In other words, they want you to prove it. Yes, good grades are an asset, but not as much of an asset as providing concrete evidence that you can prosper in the workforce.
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How to Strategically Approach Internships
And this is where my recipe went so wrong. I started with all the right ingredients, but I put little thought into why the ingredients mattered. I obtained internships because I knew it was advisable to do so. But I chose internships that were intellectually challenging first and foremost. Doesn’t seem like a bad thing, right?
Wrong. I’ll never forget the first phone interview I had after graduation. I was attempting to convince a publishing company that my experience working on The International Toni Morrison Society Newsletter was completely relevant to the editorial assistant position I applied for. What could be more relevant than the entire process of publishing a newsletter? I obtained the articles (and wrote one), created a bibliography, edited the material, and set it up for distribution. I figured I was a shoe-in.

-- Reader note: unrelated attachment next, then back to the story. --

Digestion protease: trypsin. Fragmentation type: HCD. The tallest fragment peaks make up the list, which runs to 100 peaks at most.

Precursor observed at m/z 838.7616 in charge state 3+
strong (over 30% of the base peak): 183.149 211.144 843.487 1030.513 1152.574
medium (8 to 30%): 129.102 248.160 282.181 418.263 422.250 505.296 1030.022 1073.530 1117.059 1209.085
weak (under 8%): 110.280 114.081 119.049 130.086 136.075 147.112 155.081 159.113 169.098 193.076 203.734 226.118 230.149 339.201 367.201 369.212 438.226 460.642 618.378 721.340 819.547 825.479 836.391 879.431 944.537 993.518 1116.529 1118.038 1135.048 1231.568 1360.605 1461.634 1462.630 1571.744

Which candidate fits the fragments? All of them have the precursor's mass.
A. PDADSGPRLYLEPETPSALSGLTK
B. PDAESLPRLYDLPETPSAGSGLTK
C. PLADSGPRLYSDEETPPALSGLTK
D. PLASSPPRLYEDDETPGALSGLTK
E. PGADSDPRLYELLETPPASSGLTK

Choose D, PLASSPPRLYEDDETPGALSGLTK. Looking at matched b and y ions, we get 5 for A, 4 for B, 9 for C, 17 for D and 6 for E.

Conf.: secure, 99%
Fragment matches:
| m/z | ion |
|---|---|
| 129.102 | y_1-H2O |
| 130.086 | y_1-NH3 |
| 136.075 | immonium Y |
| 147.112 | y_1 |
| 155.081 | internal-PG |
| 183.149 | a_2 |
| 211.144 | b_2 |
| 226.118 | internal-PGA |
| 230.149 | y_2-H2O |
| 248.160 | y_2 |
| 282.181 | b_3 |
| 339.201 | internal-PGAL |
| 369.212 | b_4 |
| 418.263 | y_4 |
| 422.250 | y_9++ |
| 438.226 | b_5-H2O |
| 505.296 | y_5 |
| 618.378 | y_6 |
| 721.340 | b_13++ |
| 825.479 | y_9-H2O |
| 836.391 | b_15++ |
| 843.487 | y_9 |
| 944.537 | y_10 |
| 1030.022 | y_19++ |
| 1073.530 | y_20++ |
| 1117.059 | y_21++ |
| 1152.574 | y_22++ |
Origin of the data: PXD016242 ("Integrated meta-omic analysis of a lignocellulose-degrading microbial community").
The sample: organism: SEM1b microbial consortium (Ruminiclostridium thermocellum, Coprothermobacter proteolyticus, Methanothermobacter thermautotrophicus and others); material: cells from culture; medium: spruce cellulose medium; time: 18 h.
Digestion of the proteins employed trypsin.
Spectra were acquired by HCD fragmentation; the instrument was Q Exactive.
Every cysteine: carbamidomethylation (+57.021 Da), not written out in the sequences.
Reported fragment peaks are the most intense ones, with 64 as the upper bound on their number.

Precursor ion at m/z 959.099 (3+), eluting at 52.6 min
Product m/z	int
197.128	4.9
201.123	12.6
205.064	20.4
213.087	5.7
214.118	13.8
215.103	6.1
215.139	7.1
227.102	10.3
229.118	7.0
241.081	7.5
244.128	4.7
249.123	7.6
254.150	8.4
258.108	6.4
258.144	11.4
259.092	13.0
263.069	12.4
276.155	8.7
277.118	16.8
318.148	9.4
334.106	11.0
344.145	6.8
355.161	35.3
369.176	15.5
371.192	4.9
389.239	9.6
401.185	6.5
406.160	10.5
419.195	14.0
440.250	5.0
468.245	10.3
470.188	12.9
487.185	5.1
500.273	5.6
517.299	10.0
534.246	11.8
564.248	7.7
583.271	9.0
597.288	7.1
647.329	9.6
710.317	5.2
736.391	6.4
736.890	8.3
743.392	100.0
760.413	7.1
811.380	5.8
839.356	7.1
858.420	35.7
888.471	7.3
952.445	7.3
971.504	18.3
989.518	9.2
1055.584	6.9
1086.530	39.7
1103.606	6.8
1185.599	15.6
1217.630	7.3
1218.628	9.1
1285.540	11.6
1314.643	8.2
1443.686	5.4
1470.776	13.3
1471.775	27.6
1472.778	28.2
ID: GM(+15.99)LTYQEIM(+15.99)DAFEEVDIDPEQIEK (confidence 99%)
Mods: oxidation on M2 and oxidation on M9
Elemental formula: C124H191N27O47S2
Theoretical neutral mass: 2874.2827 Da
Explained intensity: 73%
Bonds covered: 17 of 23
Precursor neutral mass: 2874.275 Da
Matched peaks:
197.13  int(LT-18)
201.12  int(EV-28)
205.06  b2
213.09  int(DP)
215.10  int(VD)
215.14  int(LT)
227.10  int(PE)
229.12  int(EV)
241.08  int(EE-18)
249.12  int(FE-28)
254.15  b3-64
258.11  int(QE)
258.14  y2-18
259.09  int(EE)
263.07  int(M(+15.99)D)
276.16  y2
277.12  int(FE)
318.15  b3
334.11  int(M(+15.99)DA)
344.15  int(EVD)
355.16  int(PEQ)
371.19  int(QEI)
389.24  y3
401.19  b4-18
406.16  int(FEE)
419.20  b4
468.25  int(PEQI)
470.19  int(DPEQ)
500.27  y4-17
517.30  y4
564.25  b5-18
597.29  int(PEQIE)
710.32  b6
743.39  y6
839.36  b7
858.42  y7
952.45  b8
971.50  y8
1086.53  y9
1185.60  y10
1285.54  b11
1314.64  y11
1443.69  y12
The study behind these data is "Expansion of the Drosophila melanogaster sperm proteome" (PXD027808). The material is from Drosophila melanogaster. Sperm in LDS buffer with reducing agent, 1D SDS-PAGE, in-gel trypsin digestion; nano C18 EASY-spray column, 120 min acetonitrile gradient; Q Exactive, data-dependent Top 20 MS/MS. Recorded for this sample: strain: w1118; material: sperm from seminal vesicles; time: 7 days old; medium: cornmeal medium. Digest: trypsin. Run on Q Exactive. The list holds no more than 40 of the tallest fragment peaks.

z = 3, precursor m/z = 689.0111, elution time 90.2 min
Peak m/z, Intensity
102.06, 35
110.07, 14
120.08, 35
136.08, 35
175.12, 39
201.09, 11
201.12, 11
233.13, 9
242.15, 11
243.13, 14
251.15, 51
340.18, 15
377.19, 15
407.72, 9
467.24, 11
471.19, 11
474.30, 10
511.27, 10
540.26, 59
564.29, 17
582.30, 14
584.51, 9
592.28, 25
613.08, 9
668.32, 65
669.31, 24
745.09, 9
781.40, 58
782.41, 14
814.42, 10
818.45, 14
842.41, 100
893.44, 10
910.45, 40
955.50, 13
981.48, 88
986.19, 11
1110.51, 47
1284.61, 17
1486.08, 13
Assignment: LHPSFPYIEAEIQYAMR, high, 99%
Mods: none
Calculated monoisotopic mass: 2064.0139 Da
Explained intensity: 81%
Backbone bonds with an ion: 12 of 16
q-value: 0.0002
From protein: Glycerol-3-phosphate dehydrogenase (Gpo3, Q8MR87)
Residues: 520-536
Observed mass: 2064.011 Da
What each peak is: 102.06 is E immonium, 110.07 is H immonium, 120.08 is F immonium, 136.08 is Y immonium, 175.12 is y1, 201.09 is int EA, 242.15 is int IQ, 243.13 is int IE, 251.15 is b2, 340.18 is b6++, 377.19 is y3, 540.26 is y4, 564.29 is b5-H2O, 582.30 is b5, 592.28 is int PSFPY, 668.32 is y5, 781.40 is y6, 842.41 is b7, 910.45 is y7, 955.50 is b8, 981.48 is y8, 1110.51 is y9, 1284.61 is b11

Then the woman asked me, “But have you ever actually worked at a publishing house before?”
That was it – she didn’t care that I had experience doing the work that was required for the position. She wanted to know that I could hack it at a publishing house. That I could do the work in the way they required, in the environment they created. All of my internships were rendered useless from a career perspective.
That was a wake up call for me and something for all internship seekers to remember – the internship matters, but where it the internship takes place also matters. Do you want to work for a big bank? Intern at one. Want to work at a law firm? Intern at one. Interested in doing PR at an agency? Don’t do PR work for another company: intern at a PR agency. Strategically plan your internship to match the career you hope to have later. This method isn’t a guarantee (and many might find success on their own paths) but doing this will certainly increase your odds – especially if you have a clear vision of what you want your post-college career to be.
Getting a Financial Head Start
Why is all of this so important? Because college graduates who have a head start on their careers also have a major head start on their finances. The quicker you can obtain a career-oriented job, the sooner you can start making headway on your student loans, building an emergency fund, and saving for retirement. Being underemployed after graduation isn’t the end of the world, but it can set you back financially and slow down the entire career building process.
Whether you’re a college senior or a new graduate, keep an eye out for those internships. Even a little coffee slinging and copy making can be worth it if it gets your foot in the door at the right company.
Image Credit: Thomas Heylen